A Canadian restaurant has named their seal flesh and duck liver sandwich after a female Nonhuman Animal rights activist. Similar to the incident where conservative party members likened Australian Prime Minister Julia Gillard to dismembered chicken parts (“Julia Gillard Snack Pack: 2 Small Breasts 2 Extra Large Thighs, 1 Red Box”; the same has been done with American Secretary of State Hillary Clinton), men are symbolically bringing down powerful, outspoken women by fragmenting them and turning them into consumable meat. In this case, the restaurant has named their sandwich the “The Phoque Bardot Burger.” “Phoque” is the French word for seal, but it reads “The Fuck Bardot Burger.”
The restaurant owners are selling the flesh of dead, vulnerable animals and naming it after threatening and very much alive (but vulnerable nonetheless) women. Women and other animals are meat. They are made powerless. They are resources to those of privilege (humans in general, men in particular). Turning Brigitte Bardot into a sandwich is intended to disempower and silence her. It’s intended to put her in her place. This is much more than a tongue-in-cheek prank, this is a tool of misogyny. It is a reminder to women that they are non-persons, their worth is tied only to their usefulness to those in power. If women step out of line, they will be ostracized, mocked, threatened, and firmly reinstated to their position at the bottom of the ladder. The fact that Bardot was a sex symbol of the 60’s and 70’s only aggravates this connection. We want our women sexually available, submissive, and silent. Women who challenge that role are asking for it.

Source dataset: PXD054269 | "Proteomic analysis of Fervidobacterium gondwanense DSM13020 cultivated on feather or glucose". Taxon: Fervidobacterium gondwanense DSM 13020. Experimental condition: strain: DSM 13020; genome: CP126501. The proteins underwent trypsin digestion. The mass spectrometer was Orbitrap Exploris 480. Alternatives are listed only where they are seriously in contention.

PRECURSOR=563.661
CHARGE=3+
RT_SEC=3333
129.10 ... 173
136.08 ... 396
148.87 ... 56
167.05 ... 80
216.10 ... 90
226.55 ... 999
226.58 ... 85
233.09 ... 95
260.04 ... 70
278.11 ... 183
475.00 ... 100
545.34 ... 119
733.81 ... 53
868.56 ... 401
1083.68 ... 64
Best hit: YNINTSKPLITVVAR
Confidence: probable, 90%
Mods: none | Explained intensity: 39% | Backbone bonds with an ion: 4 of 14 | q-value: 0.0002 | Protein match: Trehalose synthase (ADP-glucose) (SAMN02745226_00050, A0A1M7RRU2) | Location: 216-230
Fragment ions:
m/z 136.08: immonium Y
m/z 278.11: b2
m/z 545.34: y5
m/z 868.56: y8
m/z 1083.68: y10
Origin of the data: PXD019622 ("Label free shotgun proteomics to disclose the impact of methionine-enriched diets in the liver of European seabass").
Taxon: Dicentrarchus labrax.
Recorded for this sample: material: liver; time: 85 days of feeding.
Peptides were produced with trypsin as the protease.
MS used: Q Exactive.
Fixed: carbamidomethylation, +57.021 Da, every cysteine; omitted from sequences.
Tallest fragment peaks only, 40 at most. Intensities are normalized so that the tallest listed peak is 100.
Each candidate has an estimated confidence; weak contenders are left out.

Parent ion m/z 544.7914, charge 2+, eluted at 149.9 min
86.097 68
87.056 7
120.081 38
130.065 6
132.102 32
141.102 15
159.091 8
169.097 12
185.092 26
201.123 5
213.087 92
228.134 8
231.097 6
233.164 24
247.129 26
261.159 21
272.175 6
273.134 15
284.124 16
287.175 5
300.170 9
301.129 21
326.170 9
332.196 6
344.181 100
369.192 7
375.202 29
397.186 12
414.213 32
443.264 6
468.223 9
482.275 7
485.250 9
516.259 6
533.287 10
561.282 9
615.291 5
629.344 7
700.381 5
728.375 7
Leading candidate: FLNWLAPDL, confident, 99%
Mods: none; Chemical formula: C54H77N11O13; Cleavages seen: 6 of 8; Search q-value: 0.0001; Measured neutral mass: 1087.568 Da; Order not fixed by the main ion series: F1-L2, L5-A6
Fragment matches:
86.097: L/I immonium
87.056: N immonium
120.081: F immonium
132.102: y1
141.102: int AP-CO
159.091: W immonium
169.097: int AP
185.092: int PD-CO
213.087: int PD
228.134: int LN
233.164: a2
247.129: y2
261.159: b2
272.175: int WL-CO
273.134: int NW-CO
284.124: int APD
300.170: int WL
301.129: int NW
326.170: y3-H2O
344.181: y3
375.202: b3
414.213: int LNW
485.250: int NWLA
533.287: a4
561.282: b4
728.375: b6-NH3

Interestingly, the restaurant is considering changing the name. They claim that they have been barraged by “threatening” messages from other activists. While it is likely that this could be the case (despite being mostly women, the Nonhuman Animal rights movement is male-led and celebrates male tactics), I think it’s rather strange that they are confused by the violent reaction to their violence.
The arena in which social movements and white patriarchal capitalism tussle is ultimately a male space. It is interesting (and telling) how women and other vulnerable groups are caught in the crossfire. Animalizing Bardot is an act of male violence on the part of the restaurant, attacking the restaurant with threats is an act of male violence on the part of the movement. But where does Bardot stand? What does she think? What is her response?
By Corey Lee Wrenn